THE Government has threatened to de-register churches that do not meet the standards as stipulated by the laws of Zambia.
Chief registrar of societies Kakoma Kanganja said last week that a church was expected to have a registration certificate, records of payment of annual returns and audit books of accounts.
Speaking during the random inspection and tour of some churches in Lusaka, Mr Kanganja said what had prompted the institution to carry out the exercise was the concern by the general public over the mushrooming of unregistered churches in many parts of the country.
Mr Kanganja said the exercise was expected to run for more than one month, during which time the institution would ensure that sanity returned in the communities, with people following the law.
"Looking at most churches that we have toured, it is evident that they are not registered and it is a pity to see people worshiping in such dilapidated structures, putting their lives at risk," he said.
Mr Kanganja toured Faiz Abraar mosque, United Church of Zambia (UCZ), Seventh Day Adventist (SDA) and other churches in Lusaka's Mandevu Township.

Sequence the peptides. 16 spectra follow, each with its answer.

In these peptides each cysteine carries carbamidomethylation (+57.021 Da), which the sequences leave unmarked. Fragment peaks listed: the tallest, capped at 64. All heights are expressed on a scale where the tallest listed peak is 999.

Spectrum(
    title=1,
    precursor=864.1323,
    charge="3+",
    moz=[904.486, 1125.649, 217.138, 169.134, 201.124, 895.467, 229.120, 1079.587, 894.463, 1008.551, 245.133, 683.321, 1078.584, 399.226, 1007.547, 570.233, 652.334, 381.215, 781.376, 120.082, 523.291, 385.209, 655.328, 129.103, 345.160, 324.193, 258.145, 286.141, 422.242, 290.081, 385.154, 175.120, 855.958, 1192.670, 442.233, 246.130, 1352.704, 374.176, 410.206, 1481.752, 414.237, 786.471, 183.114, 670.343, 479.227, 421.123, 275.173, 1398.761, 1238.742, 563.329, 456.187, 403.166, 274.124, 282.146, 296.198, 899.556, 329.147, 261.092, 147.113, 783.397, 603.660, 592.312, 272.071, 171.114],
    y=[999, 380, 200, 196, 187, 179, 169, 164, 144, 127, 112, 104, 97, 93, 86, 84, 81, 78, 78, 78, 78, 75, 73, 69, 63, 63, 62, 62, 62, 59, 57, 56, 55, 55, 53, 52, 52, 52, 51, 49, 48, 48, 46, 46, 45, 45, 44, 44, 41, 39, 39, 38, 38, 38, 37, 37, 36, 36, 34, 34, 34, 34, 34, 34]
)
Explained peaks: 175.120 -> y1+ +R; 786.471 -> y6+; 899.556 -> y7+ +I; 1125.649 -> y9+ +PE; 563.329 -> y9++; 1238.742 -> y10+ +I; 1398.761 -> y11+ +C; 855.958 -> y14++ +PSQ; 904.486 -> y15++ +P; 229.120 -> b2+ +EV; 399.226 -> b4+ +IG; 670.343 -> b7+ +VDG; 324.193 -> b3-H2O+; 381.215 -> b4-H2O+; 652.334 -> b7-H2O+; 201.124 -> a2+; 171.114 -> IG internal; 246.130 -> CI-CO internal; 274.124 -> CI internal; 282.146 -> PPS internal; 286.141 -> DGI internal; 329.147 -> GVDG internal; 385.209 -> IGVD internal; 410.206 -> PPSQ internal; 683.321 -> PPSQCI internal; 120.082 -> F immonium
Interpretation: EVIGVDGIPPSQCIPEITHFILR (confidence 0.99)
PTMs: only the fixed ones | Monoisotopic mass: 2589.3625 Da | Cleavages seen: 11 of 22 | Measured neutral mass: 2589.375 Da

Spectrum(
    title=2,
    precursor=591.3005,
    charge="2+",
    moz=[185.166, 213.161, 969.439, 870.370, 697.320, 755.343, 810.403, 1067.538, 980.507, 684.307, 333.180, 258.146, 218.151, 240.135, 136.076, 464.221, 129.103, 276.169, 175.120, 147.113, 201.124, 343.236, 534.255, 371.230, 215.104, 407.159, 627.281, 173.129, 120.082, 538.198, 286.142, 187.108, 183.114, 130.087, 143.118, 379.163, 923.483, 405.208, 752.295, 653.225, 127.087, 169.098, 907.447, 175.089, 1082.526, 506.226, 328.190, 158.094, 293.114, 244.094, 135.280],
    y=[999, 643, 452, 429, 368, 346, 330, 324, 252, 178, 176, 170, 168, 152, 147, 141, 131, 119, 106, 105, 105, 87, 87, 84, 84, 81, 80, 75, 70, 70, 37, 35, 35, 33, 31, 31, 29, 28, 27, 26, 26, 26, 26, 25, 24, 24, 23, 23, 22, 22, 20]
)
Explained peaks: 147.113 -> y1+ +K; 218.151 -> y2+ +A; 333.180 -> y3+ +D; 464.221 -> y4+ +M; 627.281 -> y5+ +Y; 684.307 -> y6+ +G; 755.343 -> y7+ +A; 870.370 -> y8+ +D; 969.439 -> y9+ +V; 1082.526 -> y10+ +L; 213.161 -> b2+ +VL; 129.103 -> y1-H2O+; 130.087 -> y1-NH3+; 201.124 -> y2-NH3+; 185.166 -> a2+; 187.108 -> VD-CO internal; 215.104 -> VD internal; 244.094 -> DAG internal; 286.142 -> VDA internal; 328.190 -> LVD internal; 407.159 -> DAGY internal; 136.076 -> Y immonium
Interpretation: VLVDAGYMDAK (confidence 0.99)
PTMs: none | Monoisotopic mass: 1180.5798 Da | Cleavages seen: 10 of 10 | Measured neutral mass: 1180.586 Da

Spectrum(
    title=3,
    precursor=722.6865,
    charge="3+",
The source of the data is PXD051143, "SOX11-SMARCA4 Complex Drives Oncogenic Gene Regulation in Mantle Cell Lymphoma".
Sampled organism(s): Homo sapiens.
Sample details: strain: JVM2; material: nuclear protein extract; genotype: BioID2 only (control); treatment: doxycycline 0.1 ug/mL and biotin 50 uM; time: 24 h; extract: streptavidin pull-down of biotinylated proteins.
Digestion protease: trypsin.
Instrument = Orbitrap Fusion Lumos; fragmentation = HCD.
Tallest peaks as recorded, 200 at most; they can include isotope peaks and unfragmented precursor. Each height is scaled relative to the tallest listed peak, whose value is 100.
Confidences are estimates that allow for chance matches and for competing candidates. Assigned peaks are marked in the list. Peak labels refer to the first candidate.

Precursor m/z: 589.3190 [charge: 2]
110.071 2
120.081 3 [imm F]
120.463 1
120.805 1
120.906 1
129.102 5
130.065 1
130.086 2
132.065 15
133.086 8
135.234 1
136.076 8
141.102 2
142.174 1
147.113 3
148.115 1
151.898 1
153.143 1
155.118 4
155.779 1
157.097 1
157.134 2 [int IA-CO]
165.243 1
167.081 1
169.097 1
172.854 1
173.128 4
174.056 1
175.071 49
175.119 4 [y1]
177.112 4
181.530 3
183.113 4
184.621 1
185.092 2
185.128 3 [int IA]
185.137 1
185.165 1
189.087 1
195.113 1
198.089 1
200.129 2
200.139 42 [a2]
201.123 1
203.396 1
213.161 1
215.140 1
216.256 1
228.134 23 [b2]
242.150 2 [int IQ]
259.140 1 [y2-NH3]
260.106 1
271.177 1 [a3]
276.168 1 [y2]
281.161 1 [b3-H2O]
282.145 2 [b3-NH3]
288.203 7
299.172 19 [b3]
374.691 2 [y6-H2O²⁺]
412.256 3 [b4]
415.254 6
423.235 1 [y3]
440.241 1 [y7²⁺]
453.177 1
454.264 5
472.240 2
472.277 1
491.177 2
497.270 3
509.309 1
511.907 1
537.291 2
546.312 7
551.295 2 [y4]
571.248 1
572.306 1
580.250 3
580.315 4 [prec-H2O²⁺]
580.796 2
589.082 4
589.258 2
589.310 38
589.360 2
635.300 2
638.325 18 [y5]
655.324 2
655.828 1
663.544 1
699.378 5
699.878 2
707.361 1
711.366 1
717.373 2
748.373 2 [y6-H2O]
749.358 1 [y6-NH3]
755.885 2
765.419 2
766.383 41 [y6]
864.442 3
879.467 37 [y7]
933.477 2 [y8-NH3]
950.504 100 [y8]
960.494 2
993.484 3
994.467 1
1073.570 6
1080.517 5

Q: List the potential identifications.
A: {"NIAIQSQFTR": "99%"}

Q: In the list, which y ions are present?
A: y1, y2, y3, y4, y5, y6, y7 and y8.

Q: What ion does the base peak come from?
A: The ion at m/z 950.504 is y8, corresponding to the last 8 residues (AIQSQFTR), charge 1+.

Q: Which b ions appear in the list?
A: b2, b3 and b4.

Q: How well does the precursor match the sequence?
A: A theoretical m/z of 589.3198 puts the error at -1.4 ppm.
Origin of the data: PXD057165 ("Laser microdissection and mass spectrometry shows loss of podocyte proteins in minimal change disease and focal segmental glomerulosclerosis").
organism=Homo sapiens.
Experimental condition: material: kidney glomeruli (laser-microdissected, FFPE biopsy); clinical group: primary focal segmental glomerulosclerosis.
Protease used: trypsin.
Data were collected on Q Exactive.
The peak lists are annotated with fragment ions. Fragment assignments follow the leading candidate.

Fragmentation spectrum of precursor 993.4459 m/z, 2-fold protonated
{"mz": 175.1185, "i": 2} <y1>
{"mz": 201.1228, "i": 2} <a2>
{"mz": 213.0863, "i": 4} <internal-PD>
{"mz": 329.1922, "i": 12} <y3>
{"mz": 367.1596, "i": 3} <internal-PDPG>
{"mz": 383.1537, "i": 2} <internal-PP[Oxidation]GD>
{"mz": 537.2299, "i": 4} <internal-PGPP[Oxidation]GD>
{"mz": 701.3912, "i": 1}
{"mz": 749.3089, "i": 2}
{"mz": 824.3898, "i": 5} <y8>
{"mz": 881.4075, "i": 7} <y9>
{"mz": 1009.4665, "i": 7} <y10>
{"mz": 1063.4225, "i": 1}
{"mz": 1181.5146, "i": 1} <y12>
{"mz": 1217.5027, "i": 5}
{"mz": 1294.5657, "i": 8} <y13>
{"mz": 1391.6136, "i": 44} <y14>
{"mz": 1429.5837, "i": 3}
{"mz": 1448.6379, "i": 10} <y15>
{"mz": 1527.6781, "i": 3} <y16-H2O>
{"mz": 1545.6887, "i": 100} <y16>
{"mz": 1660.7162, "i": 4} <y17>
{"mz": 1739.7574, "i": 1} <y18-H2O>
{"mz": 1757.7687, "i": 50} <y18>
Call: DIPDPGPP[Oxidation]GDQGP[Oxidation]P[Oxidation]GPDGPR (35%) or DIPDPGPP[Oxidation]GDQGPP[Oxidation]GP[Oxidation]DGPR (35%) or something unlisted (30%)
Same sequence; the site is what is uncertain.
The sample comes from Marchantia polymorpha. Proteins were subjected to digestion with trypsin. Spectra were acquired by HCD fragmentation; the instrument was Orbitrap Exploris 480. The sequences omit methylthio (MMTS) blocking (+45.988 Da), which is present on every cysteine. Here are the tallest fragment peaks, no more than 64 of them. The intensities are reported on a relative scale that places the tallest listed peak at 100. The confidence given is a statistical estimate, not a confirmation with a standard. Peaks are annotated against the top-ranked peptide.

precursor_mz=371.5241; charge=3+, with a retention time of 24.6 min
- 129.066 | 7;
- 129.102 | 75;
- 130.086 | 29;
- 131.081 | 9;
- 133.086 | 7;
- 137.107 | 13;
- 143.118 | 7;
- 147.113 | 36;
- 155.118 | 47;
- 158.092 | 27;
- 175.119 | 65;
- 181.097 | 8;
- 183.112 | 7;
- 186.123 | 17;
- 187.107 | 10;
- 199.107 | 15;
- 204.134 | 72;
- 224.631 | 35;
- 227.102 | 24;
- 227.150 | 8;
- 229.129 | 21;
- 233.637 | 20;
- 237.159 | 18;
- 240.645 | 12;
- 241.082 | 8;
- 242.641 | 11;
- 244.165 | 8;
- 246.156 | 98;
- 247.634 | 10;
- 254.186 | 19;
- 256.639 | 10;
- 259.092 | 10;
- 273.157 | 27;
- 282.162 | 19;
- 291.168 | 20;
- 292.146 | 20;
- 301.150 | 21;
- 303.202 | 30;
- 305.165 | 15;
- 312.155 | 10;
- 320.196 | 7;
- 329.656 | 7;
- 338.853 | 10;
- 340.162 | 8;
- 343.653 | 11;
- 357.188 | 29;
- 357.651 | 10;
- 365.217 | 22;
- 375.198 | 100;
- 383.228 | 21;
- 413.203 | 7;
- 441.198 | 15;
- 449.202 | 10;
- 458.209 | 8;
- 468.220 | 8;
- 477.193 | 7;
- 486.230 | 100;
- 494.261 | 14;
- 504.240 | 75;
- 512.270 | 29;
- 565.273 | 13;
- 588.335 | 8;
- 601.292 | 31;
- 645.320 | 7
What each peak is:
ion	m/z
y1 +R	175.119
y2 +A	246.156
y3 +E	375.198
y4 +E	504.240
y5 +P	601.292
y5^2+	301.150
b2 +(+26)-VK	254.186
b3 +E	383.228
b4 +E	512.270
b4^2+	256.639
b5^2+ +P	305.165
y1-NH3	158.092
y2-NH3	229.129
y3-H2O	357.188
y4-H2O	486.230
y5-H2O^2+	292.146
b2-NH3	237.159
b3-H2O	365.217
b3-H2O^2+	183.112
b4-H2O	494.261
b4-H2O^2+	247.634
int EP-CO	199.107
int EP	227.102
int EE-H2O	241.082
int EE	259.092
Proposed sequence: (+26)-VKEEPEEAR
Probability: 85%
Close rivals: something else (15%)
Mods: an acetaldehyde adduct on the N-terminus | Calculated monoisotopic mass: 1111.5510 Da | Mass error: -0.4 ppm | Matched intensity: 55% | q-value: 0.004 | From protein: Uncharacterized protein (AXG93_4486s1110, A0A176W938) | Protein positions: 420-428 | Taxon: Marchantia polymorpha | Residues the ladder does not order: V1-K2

And public relations manager Moses Suwali said the exercise was aimed at ensuring that people followed the law.
Mr Suwali said some churches operated under undesirable conditions that put people's lives at risk.
"We know of some churches that are operating under a tent or plastic with no proper ventilation, which is not healthy for the members of the church," he said.
Mr Suwali said he never expected to have problems with the church because as children of God he expected them to follow the law and worship God in truth.
"You expect God to answer you when you are failing to build him a church and worship him in a place that is befitting of his status!" he wondered.
NGO wins Kudos over defilement fight
By JULIUS PHIRI
THE Government has praised the Citizens Forum (CF) and Plan International Zambia for helping to curb defilements which were previously rife in Chadiza District.
Speaking when Citizens Forum executive secretary Simon Kabanda paid a courtesy call on him at his office, Chadiza District Commissioner Paul Phiri said the reduction was as a result of the sensitisation campaigns which the two organisations had started a few years ago through the Child Protection Programme.